terrasses of Les Echelles and oliv trees on a sunny morning in june

terrasses of Les Echelles and oliv trees on a sunny morning in june

a never ending story as so many things in nature and agriculture…

Wine meets Web – our first winery-blogger meeting an OFF during Vinexpo 2009

Even if the lissondiary in it’s English version is a real newcomer on the Web, blogging about Lisson and our wines has already been a part of my life for quite a long time now. All started with a French version nearly 4 years ago, soon followed by a German one, as one of my fellow winemakers, Thomas Lippert, known to his German public as the as the Winzerblogger, complained about not being able to read my French texts. So I started weingut-lisson – Tagebuch einer Winzerin in autumn 2005.

Both blogs and their different readers (finally from all over the world in the meantime, as I can learn from my Cluster maps), not only improved our contact with people, who loved (and occasionally bought) our wines, but also led to some real Internet-friendships with other blogging winemakers all around France and Germany.

We all enjoy comparing our work in the wines, follow the pictures from different regions, see what the plants look like in Champaign, Bordeaux or the Beaujolais, at the Mosel-River or elsewhere… try to encourage those who had bad weather or congratulate each other for rewards and even taste our exchanged wines…

Logo: winemaking bloggers event OFF

Logo: winemaking bloggers event OFF

So I didn’t hesitate for a moment, when some of them proposed, to join together for the first meeting of blogging winemakers (vignerons blogueurs) during the coming VINEXPO at Bordeaux and we started preparing ou OFF Event at Château Luchey Halde, at Mérignac, on monday the 22th of June 2009.

From 11 in the morning up till 7 pm we invite all our readers, professional journalists, wine bloggers, merchants and importers to come to meet us and meet the faces behind our blogs – and do, what we can’t yet offer on a blog: taste our wines:-)!

If you are around Bordeaux at that moment and interested to discover this bunch of 21 winemakers from France, Italy, Portugal and Spain, you’re welcome.

You can find the complete list of the participants and all further information in English on this page

Or go to our common blog, where you’ll find a map, showing where we come from, another one, where to meet us and all our answers to a short interview about our blogging experiences (in French).

http://blogsetvignerons.over-blog.com/

the delicat aroma of flowers

A new delicious smell in the middle of honeysuckle, old roses, red valerian, broom and other flowering companions, which color the small bouquets I bring back from my vineyard:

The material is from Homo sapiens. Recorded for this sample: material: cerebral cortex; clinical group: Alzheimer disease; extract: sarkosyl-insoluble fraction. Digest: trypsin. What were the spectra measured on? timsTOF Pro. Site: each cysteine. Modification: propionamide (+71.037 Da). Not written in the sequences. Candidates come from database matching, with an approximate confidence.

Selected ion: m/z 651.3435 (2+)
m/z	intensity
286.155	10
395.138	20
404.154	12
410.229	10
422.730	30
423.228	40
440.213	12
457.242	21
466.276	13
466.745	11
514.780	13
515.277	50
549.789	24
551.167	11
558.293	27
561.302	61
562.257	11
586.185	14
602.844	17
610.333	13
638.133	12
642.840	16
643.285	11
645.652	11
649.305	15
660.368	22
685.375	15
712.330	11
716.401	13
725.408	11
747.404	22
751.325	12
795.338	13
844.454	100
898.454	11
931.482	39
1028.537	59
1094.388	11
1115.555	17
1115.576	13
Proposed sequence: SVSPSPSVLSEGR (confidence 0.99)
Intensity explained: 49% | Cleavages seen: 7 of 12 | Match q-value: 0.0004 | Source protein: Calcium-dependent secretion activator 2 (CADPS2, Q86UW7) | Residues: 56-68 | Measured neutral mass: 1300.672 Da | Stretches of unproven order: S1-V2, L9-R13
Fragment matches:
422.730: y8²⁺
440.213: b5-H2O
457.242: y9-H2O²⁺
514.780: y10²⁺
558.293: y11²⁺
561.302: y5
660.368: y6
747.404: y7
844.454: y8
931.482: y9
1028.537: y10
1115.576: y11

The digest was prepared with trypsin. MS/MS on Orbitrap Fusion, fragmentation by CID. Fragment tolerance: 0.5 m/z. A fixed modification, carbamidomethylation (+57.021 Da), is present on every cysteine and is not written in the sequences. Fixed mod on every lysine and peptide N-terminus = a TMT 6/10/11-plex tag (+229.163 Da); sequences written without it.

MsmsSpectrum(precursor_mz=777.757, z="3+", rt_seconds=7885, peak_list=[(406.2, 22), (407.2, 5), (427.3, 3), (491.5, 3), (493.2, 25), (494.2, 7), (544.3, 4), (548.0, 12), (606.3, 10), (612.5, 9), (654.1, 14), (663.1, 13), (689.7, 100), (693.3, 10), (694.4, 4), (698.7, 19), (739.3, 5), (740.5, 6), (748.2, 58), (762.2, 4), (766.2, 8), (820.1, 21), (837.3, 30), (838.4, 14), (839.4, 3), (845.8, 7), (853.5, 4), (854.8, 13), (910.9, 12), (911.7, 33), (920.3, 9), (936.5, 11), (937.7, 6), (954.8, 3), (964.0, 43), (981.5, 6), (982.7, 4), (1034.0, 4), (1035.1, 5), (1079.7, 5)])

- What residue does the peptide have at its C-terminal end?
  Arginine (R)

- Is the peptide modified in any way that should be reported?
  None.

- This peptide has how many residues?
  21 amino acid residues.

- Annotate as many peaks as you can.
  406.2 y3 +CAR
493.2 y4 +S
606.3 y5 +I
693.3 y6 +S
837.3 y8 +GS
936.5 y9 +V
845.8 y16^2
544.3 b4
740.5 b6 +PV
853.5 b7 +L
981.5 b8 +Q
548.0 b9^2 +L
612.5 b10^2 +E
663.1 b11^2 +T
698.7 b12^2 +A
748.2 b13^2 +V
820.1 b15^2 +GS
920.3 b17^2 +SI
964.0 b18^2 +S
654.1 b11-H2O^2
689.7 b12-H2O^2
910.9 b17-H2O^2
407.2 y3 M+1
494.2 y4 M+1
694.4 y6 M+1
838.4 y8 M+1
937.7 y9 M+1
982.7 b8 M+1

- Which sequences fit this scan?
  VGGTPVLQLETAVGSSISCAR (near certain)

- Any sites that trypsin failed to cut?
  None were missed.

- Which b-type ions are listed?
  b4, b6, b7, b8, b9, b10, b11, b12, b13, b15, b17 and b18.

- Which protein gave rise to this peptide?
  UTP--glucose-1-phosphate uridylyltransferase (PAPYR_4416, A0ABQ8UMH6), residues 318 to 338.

flowers from a walk through the vineyard

flowers from a walk through the vineyard

it’s delicate, pure, it has to be the event, we are waiting for at this time of the year: the wines start flowering.

flowering Chenin

flowering Chenin

I follow my nose – that should not yet be the Mourvedre, known as rather late, directly behind our house – but my nose directs me in the field. And now I see them: some wines of Chenin and another “stranger”, which I would’nt find in the small edition of the ampelographer’s bible written by Pierre Galet . it’s one of our rare plants of Carmenere, which we multiplied ourselves by grafting some wood we took at the ampelographic collection of Domaine Vassal at Marseillan about 15 years ago.

As it is a near parent of Cabernet Franc, I continue my ascension up the terraces of our Echelles de Lisson – Lisson’s ladders, to have a look, and I’m overwhelmed by the same smell. Further up, the Cabernet Sauvignon will follow his cousin soon – and Pinot end Merlot up on the hill are always early too.

wild flowers in the wines

wild flowers in the wines

I’m pleased that we had already the time to brushcut the wild herbs among the wines, were the soil is clean, you can see the wines dancing with pleasure, with their fresh green colors, without any disease for the moment.

Pinot Noir - Clos du Cure

Pinot Noir - Clos du Cure

During the flowering period, we don’t like to interfere in the wines, not to disturb this delicate moment, which is decisive for our 2009 harvest. And I have some pitiful thoughts for my colleagues in the Bordeaux and Beaujolais region, who already encountered thunder and hailstorm several times this year and have lost part of their future grapes.

Coming down again through the terraces, I have a closer look at the olive trees: yes, they too will flower soon, you can see the first timid blossom…

flowers olive trees

flowers olive trees

And in some days, the sweet chestnuts will join another aroma to our valley – omnipresent for some days

sweet chestnuts in blossom

sweet chestnuts in blossom

– it’s a pity that I can’t include all these fragrances into this blog for you:-)…